September has become the month to remember disasters. Apart from September 11, there is the memory of the aftermath of Hurricane Katrina and its devastating impact on New Orleans. And now the new hurricane season has spawned new memories of Harvey and Irma and the disasters left in their wake. As a daughter of Caribbean parents with family and friends scattered throughout the islands and southern states, I have significant memories of hurricanes. There is Hurricane David in 1979 that threatened my time in St. Croix with my family but mercifully passed us by (while damaging nearby Puerto Rico). And how could I forget Hurricane Hugo in 1989, which destroyed my grandmother’s house in Nevis and blew the roof off my aunt’s house in the U.S. Virgin Islands? Living in upstate New York, I felt, but was spared the effects of Hurricanes Irene and Sandy back to back.
“July, stand by/August, look out – you must!/September, remember/October, all over.” So goes the saying, and climate change may have extended the season. Such moments recall provocative conversations with my mother, who suggests that hurricane winds are more than the trade winds forming off the coast of Africa. What if they have absorbed the collective rage of our fallen ancestors from the slave ships? Anyone who has heard such winds would not doubt that spirits are still reeling from pain. The hurricanes of the Atlantic certainly follow in the path of the Middle Passage, beginning at the west African coast and making their way to the Caribbean, the Gulf of Mexico, or the eastern coast of North America.
Whether interpreted as “nature” or “rage,” the winds – or spirits – demand our listening and our memory. It is with this current hurricane season in mind that I have revisited Zora Neale Hurston‘s Their Eyes Were Watching God. A novel told from the perspective of its light-skinned heroine Janie Crawford, who walks away from two husbands before falling in love with the younger Tea Cake, it is as much an ecological tale as it is love story with its documentation of the 1928 hurricane devastating the Lake Okeechobee area and leaving over 2,000 dead – most of whom were black migrant workers. As Janie survives controlling marriages, a passionate but also controlling lover, and a deadly storm before she reaches self-actualization, we are treated to the genius of Hurston, who allegedly wrote this novel in seven weeks while embarking on anthropological research in Haiti before it was published in 1937.
Having left behind a tumultuous love affair with a younger man, Hurston’s Guggenheim-fellowship-supported trip gave her respite from a man who demanded she give up her career to devote to their relationship. This personal tale is interwoven with memories of Hurston’s own experience of a 1929 hurricane in the Bahamas, as well as her interviews with survivors of the Okeechobee hurricane in Florida. Their Eyes Were Watching God thus intersects the geopolitical memories of Florida, Haiti, the Bahamas, and New York (the site for Hurston’s love affair), the hurricane an apt metaphor for tensions and contentions shaping black women’s lives and their own Diasporic consciousness.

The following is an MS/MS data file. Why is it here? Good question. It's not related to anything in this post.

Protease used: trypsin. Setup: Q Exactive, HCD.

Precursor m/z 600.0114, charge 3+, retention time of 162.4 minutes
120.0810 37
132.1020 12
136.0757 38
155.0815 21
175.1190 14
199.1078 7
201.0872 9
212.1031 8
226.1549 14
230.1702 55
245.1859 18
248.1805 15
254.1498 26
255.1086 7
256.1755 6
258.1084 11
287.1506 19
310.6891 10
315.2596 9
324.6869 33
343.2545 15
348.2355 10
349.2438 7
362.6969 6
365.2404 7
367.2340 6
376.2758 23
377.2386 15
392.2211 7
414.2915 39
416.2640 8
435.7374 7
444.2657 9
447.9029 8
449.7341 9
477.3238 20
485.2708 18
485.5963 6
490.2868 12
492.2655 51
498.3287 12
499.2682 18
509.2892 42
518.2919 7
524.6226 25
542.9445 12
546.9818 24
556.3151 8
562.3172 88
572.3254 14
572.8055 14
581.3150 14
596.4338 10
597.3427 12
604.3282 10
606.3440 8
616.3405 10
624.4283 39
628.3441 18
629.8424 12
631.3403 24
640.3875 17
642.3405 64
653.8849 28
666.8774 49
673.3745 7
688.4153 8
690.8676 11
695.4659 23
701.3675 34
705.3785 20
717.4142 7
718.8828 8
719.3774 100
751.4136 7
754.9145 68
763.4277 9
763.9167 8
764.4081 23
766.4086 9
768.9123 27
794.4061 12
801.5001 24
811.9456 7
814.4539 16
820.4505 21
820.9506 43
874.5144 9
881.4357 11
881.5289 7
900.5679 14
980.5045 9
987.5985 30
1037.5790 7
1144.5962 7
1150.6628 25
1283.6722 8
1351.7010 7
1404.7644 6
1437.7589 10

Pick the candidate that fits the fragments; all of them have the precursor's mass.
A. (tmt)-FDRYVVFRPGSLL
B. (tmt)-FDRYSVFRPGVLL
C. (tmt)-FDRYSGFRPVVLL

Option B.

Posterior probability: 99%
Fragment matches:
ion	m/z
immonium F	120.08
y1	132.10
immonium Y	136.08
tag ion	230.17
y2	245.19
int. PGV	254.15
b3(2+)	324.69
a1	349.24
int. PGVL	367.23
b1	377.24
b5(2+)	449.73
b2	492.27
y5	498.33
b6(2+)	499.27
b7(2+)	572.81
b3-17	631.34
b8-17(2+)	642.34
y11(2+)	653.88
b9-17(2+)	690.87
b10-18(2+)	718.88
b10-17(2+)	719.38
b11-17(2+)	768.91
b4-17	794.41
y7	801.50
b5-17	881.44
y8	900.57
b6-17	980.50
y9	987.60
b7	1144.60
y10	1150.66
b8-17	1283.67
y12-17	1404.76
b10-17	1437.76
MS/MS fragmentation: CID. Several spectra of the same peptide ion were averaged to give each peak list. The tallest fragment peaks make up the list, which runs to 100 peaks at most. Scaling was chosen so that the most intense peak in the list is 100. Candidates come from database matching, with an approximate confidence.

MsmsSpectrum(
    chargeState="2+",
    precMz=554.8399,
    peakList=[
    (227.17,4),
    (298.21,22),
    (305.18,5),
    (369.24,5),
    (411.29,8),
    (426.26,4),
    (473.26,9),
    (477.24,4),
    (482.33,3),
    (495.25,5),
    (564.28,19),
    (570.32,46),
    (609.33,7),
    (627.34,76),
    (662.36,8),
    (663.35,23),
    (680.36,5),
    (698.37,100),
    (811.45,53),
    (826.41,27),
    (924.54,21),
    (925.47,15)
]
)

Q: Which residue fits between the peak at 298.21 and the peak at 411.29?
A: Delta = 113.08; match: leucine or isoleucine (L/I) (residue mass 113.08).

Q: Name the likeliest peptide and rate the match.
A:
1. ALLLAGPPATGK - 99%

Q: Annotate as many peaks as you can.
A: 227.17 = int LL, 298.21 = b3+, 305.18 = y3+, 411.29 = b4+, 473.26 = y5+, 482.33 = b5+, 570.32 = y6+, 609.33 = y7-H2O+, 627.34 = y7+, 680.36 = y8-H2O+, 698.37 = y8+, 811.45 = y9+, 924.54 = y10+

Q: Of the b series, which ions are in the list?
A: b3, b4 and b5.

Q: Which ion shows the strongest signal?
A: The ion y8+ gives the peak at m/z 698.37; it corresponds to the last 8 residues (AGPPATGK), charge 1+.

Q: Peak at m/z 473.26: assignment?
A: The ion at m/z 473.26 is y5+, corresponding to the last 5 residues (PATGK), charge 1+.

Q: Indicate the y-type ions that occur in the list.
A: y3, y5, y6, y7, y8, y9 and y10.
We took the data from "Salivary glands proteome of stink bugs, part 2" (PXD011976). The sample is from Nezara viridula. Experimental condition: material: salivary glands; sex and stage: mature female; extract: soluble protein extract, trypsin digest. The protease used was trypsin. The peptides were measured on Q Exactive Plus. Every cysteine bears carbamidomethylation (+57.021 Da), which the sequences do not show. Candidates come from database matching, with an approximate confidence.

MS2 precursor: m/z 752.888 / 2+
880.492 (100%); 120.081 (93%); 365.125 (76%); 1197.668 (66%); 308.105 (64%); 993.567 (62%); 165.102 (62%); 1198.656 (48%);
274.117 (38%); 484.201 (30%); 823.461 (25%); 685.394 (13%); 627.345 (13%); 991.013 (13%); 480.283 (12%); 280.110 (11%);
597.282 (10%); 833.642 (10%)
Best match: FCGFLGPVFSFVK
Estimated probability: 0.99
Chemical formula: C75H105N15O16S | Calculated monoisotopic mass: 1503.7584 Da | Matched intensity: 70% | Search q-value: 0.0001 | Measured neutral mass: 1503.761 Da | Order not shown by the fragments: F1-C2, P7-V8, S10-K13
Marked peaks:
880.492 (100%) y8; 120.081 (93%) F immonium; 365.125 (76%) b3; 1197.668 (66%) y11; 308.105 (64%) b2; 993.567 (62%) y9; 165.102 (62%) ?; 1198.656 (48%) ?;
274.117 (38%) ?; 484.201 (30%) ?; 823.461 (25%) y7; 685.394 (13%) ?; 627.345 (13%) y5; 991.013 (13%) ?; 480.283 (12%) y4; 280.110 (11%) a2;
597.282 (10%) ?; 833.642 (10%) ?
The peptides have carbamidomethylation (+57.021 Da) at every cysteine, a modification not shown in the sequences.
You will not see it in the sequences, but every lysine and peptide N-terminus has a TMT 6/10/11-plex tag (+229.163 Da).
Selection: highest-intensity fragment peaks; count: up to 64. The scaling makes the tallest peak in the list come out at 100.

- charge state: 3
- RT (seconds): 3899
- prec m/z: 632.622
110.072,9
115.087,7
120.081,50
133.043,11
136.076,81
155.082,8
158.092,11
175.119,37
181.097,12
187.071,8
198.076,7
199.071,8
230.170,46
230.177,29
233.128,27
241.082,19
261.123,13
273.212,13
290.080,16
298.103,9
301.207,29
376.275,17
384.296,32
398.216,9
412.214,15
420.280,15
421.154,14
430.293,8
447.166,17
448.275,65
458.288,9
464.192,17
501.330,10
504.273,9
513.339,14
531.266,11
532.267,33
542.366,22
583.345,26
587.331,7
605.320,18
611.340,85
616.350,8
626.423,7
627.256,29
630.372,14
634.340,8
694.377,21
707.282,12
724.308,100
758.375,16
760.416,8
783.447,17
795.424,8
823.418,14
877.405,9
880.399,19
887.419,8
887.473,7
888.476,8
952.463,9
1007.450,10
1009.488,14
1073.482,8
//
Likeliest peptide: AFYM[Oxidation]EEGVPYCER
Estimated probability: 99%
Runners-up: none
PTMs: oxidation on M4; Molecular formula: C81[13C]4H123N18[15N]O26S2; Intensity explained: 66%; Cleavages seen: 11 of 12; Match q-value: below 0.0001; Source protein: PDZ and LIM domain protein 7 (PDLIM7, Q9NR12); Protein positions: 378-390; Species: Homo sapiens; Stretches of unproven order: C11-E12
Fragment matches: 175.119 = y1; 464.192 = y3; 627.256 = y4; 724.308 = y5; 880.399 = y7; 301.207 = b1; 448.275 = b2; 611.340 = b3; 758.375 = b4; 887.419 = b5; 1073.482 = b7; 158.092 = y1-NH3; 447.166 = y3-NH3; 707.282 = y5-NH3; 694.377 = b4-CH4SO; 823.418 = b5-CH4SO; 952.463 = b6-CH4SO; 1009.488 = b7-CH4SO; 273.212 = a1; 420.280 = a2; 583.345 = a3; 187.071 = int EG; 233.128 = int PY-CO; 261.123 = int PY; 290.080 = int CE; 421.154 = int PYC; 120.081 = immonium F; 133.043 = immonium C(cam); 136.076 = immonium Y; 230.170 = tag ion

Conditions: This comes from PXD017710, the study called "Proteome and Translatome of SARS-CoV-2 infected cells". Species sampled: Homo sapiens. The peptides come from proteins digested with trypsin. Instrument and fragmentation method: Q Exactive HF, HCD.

In Sister Citizen, Melissa Harris-Perry connects Hurston’s Their Eyes Were Watching God to the black female Katrina survivors, arguing that “post-Katrina New Orleans, as read through the lens of Hurston’s novel, is a place to begin taking seriously the idea that black women’s experiences act as a democratic litmus test for the nation.” Harris-Perry further contends that it was the pain and vulnerability of black women that shifted the national conversation from black male looters and rapists to suffering black mothers, daughters, and children. Such political legibility extends back to a legacy of black women writers like Hurston. Asserting a similar argument, Keith Cartwright suggests Hurston’s role – based on her participation in a Vodou ceremony in New Orleans as an Oya initiate – is akin to a literary Oya-Yansa, Vodou goddess of the storms. 1 In rewriting the history of Florida’s hurricane, Hurston conjures the storm – both literally and figuratively – as a transformative and passionate force.
Widening the Diasporic lens, Claire Tancons traces this 1928 Okeechobee hurricane back to its initial impact on the island of Guadeloupe, based on the memories of that storm shared by her grandmother, as well as its later manifestation as Hurricane Felipe on the island of Puerto Rico. Locating the historical “women of the whirlwind,” Tancons suggests their representation “is never too assured, or so secured, and is always on the verge of going with the wind.” 2
In other words, whether we look to the literary role of Hurston-as-Oya or the political symbol of black womanhood and their precarity, what would it mean to locate a “Black Atlantic” or “Diaspora” not on solid ground or even the expansive Atlantic, but within the stormy winds? What gets irrevocably transformed, what is salvaged, and what are the remnants of memory and our livelihood?
In revisiting Hurston, who devoted her anthropological and literary works to making legible the Black Diaspora and to validating its cultural expressions, linguistics, and aesthetics, her interests remained as mobile as the hurricane winds, and as committed to tracing the tracks of our Diasporic footsteps. She simply conjured a proto-feminist tale in the process of remembering an unforgettable storm.
- K. Cartwright, “‘To Walk with the Storm’: Oya as the Transformative “I” of Zora Neale Hurston’s Afro-Atlantic Callings,” American Literature 78, no. 4 (December 2006): 741-767. ↩
- C. Tancons, “Women in the Whirlwind: Withholding Guadeloupe’s Archipelagic History,” Small Axe: A Caribbean Journal of Criticism 16, no. 3 39 (November 2012): 143-165. ↩